HILLSBOROUGH COUNTY, Fla. — Some students will be walking down school hallways in a matter of days as districts across the Tampa Bay area begin reopening schools. Florida’s top education leader explained why getting kids back in the classroom is important.
Department of Education Commissioner Richard Corcoran spoke one-on-one with ABC Action News this week. Corcoran explained the state’s emergency order gave districts flexibility and stability knowing what funding was, all while giving parents and teachers a choice on returning. He says they’ve seen a high number of teachers and students returning in-person across the state.
“The reason’s obvious. We have great teachers. They want to be in front of their kids,” said Corcoran. “They want to teach their kids, and if you look at the data, it’s an extremely low-risk population for even having serious symptoms.”
Corcoran explained by not having kids in school, they’re not getting as good of an education. He says children with unique abilities are hurt most when schools aren’t open, along with low-income students and English language learners.
He believes the emotional and physical harm to students without face-to-face learning is much greater and certain.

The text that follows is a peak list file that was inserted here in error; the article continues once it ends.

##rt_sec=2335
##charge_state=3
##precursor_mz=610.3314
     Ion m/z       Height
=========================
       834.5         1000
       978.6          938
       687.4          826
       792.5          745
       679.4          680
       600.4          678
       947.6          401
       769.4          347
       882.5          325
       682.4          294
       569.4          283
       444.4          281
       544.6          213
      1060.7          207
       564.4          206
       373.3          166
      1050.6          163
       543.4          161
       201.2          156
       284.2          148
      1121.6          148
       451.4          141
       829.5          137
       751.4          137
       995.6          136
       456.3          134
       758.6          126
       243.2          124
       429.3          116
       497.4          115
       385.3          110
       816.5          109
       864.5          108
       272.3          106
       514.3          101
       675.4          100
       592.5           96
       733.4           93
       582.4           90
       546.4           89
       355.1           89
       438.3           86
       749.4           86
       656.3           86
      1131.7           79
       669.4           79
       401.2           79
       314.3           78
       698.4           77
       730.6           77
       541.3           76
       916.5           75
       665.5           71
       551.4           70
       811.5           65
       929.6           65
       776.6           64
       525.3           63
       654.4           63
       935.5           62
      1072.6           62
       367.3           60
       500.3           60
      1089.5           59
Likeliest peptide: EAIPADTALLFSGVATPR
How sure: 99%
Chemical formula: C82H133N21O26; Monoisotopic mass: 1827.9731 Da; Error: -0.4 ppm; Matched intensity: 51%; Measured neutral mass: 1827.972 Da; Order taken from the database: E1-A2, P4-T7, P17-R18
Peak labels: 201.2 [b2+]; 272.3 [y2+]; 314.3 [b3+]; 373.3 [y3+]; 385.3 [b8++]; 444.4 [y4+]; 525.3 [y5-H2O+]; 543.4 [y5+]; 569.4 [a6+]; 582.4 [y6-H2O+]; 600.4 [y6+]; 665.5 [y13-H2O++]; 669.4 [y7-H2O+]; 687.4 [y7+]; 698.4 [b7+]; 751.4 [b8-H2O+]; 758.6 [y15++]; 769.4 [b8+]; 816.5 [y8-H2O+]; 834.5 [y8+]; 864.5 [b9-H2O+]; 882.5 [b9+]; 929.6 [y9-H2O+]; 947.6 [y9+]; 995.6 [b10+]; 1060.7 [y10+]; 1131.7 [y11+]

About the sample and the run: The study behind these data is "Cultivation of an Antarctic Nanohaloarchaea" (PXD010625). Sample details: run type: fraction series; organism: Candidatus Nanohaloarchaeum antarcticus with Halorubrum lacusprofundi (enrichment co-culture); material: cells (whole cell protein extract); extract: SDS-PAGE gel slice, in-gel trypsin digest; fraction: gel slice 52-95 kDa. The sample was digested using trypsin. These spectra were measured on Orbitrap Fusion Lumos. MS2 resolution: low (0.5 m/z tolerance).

“It’s not like unpredictable, it's certain, as opposed to over here where you may or may not have some sort of exposure to COVID, and even if you do, you’re probably asymptomatic in this. So this is a much better solution,” said Corcoran. “But if you’re a parent and you feel, regardless of your race, regardless of your age, but you think what’s best for your children is to have them stay home, then they should have that option.”
We asked Corcoran if the state is prepared to need to shut down schools again if there’s a COVID-19 spike. He told us he knows we’re going to have cases.
“Having cases isn’t necessarily a bad thing because we know that they’re low-risk, and in many cases, asymptomatic for that population,” said Corcoran. “The question is what do you do when you have a case? So we’re giving very, very clear guidance.”
Nancy Velardi, president of the Pinellas Classroom Teachers Association, says while a child’s immunity may be strong, it doesn’t mean the adults around them have the same immunity. She doesn’t see the state’s emergency order giving much flexibility, pointing to concerns districts could lose funding if they don’t follow it.
Velardi thinks if numbers stay the same, opening schools virtually only may be the safest approach for everyone.
“These problems are myriad, and I just don’t understand why we would be pushing this when there are so many issues involved in opening safely,” said Velardi. “I know that they’ve done the best they can to assure protocols, but this is simply not a workable situation with this virus.”